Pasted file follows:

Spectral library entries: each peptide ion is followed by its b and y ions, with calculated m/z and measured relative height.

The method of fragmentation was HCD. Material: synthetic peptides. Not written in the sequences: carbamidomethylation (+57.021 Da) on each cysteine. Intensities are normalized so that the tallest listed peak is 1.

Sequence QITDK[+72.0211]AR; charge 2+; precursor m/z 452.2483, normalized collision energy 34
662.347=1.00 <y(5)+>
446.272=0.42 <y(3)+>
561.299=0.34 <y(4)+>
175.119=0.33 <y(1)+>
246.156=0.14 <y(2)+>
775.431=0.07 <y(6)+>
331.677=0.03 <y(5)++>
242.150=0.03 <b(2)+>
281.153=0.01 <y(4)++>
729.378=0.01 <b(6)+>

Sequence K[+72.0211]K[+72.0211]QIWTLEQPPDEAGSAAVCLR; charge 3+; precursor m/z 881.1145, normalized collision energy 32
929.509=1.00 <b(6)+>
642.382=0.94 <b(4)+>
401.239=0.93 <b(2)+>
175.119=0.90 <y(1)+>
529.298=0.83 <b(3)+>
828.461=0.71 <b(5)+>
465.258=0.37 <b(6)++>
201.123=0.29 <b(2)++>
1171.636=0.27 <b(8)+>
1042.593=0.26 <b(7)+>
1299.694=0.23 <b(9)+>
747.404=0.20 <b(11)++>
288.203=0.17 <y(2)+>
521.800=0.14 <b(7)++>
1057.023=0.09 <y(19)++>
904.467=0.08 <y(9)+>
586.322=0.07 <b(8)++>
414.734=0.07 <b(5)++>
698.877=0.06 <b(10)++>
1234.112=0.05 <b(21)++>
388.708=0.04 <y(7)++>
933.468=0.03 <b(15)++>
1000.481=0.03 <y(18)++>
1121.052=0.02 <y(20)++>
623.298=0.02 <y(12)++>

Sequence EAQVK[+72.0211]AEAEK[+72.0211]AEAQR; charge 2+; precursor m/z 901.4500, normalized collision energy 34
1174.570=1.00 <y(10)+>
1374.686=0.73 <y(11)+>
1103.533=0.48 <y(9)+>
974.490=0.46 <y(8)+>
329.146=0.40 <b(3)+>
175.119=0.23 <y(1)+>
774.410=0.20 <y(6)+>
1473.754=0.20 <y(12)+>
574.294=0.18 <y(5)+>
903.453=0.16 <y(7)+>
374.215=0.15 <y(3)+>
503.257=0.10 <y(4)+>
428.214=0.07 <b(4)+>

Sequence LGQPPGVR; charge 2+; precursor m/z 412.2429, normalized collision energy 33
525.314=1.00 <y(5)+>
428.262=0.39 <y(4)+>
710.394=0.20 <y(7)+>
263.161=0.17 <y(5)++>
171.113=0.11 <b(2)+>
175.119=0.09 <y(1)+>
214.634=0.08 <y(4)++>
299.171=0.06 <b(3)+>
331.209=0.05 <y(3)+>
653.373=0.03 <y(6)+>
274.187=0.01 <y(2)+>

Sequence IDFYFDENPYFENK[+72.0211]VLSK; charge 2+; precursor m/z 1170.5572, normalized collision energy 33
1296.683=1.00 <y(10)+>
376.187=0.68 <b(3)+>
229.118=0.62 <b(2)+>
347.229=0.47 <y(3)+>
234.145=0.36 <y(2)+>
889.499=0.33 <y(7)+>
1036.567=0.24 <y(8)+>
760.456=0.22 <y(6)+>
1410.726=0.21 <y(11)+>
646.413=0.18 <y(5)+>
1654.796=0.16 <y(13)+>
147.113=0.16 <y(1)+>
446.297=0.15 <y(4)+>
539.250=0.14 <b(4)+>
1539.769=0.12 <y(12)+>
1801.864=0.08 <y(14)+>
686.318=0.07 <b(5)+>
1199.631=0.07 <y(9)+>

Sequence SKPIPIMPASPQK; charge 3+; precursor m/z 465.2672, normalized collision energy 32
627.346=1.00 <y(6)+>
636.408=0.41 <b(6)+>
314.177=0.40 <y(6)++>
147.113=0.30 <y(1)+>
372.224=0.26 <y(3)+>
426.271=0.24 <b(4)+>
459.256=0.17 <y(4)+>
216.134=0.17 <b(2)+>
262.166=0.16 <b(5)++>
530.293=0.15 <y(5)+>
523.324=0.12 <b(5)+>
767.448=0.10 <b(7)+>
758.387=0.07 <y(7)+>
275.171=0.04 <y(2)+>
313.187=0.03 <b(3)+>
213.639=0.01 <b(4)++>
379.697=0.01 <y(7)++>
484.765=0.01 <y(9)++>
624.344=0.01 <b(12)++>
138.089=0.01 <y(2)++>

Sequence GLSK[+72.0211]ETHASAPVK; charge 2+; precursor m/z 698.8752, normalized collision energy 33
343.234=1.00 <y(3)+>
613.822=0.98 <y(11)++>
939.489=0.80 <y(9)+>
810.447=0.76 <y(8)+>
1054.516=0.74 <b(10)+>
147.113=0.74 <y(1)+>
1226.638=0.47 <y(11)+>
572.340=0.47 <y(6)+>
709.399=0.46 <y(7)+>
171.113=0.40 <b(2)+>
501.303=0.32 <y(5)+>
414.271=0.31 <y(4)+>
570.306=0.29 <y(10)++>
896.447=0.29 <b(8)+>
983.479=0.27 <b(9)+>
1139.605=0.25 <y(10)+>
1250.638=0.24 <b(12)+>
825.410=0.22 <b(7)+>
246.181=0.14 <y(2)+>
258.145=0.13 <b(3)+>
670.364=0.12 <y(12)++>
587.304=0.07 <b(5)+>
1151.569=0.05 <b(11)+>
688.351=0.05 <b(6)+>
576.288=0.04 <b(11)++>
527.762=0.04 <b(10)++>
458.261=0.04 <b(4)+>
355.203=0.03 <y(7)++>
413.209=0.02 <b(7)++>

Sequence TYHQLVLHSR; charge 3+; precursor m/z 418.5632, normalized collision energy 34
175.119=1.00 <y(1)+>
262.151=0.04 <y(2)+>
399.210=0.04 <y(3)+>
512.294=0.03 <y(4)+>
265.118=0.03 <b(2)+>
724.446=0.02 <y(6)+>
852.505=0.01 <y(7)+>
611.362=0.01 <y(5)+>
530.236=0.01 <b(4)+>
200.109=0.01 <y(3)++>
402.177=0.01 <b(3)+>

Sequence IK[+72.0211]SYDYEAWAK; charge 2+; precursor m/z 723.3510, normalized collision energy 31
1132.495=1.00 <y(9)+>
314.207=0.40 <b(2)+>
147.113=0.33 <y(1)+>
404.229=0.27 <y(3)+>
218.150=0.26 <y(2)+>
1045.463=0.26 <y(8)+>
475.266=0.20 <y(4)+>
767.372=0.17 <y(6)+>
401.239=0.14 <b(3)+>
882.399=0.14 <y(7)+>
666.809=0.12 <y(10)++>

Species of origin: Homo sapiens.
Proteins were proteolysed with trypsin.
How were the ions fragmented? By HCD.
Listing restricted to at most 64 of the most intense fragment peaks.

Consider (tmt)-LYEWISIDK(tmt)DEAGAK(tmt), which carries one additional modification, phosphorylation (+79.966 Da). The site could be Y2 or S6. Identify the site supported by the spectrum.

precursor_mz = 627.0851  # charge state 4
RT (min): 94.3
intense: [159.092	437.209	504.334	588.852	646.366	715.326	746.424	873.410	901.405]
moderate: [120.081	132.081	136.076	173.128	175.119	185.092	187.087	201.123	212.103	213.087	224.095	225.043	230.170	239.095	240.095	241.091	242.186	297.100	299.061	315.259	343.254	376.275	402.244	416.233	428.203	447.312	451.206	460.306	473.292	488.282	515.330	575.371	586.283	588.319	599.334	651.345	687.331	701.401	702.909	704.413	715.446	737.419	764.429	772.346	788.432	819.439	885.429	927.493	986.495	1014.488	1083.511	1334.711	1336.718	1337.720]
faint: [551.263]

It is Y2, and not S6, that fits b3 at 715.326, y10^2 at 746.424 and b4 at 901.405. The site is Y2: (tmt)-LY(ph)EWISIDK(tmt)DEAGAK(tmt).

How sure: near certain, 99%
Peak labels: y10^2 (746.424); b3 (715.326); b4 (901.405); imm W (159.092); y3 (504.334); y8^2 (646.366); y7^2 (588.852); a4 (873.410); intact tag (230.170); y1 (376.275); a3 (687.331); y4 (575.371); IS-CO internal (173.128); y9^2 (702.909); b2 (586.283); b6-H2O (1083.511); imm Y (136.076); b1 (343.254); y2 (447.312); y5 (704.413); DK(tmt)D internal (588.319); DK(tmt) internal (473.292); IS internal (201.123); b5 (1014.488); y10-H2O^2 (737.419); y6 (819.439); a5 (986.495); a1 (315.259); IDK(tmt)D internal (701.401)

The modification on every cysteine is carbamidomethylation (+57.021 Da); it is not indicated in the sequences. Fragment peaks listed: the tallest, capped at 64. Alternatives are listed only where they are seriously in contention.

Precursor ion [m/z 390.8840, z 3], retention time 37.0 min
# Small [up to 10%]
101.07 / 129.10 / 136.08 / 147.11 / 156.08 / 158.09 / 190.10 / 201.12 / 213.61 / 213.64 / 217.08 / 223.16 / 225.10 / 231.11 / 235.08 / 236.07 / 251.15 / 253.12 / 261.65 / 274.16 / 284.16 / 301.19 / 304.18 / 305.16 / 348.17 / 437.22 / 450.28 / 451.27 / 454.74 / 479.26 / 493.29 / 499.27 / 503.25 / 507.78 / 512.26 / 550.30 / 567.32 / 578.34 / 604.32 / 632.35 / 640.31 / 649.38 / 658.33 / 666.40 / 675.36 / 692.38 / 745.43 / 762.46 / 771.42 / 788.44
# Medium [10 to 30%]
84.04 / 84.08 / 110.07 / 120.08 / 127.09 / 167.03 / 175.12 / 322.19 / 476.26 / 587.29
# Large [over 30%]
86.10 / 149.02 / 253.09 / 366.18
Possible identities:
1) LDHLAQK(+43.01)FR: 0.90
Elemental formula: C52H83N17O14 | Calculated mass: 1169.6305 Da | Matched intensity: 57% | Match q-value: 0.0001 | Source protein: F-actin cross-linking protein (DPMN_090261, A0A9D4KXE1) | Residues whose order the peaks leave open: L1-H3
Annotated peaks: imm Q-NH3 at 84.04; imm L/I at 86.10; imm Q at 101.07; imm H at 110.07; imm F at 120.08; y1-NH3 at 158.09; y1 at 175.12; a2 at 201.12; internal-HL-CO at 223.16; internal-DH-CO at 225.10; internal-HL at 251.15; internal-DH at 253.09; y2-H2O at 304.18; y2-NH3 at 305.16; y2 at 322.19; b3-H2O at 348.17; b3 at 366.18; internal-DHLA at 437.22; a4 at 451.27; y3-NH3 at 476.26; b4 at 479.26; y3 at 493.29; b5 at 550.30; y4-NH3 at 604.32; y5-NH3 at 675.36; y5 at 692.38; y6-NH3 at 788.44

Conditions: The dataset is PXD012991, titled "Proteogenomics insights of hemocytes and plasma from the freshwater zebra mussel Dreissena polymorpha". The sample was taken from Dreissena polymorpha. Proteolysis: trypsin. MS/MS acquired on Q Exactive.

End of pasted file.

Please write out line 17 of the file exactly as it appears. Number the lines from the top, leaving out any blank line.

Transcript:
401.239=0.93 <b(2)+>